Design and technology skills are applicable to a wide range of careers, from carpenter to aerospace engineer.

For students with creative energy, then, the various areas of design and technology offer an exciting path beyond school.

Whether they’re fascinated by electronics, eager to work with wood and metals, or are eager to pursue a career in art, the skills learned through design and technology classes can assist them with their aspirations.

Take a look at these potential career paths utilising the skills and qualities that design and technology can help to develop.

Carpenter

Carpenters construct and maintain the wooden fixtures and fittings of buildings.

This includes making doors and staircases, installing floorboards and roof timbers, plus interior assembly for businesses and theatre productions.

Learning these technical skills is only part of the preparation. Students will also need to develop their creative problem-solving skills to respond when problems crop up.

To set out on the carpentry career path, students will either complete an apprenticeship or take an NVQ or BTEC.

Median annual salary: £31,787

Animator

On the other side of the design spectrum is an animator, working on television, film or game animations.

If a student has a flair for art and an interest in animation, the skills that design and technology develops will complement this.

It will improve organisation and the ability to see the bigger picture, along with nurturing communication skills that are vital when working as part of a team – something that traditional art subjects may not comprehensively develop on their own.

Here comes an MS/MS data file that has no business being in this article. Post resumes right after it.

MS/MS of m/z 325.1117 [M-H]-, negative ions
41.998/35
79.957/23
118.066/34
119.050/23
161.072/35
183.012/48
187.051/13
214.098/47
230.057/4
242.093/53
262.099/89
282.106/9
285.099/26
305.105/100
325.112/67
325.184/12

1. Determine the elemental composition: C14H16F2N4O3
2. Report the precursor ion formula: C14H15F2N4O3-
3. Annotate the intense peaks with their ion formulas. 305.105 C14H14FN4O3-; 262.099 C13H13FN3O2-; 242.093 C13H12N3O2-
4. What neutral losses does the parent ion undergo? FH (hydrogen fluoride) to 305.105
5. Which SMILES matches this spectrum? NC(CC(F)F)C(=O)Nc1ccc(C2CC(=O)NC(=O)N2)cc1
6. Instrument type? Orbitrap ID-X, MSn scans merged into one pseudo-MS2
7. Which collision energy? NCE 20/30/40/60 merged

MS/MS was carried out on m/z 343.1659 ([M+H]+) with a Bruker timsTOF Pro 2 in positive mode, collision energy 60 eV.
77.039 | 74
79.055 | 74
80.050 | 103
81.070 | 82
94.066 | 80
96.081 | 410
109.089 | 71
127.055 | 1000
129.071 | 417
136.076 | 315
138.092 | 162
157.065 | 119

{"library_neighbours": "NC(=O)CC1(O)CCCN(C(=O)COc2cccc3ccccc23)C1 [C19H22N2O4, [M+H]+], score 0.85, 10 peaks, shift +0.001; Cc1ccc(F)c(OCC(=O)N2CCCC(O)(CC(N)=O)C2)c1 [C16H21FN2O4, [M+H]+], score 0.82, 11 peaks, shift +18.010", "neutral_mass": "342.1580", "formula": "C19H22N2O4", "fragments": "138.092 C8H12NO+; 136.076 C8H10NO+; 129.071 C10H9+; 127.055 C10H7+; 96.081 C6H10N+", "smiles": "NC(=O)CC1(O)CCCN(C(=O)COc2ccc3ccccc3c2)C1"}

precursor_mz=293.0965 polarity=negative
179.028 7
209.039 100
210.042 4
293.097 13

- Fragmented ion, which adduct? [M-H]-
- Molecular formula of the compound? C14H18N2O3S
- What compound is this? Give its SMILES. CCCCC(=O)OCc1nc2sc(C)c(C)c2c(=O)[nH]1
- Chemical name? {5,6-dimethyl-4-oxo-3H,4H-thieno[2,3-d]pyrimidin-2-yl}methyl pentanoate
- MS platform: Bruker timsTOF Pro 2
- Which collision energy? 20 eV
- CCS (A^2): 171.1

Animators either train on the job following college or take a degree in animation or general art.

Median annual salary: £30,750

IT Technician

Design and technology also encompasses computer systems.

Taken in tandem with IT qualifications, design technology skills can help develop a pupil’s skills in problem-solving, organisation and communication.

While IT subjects focus extensively on the technical elements of computer technology, other skills may need to be developed elsewhere.

Computer technicians will either need to undertake an apprenticeship or computer and electronics qualifications at college.

Median annual salary: £25,000

Aerospace Engineer

Building aircraft and spacecraft may seem very distant from the classroom, but the technical skills learned in design and technology can help a student prepare for engineering roles.

Analytical skills nurtured during design technology modules, along with the ability to solve problems and understand technical plans and language, ensure that a budding engineer has a grounding in the basics which will underpin their career.

Median annual salary: £42,500

Pattern Cutter

There are numerous opportunities within the fashion industry for design and technology students, including costume design and set design.

A pattern cutter works to create patterns based on drawings provided by a fashion designer. This may include drawing by hand or via a computer program.

Design and technology not only develops the technical skills required, such as precision and attention to detail, but also the creativity required to turn drawings into reality and the ability to meet deadlines and demands.

Median annual salary: £32,500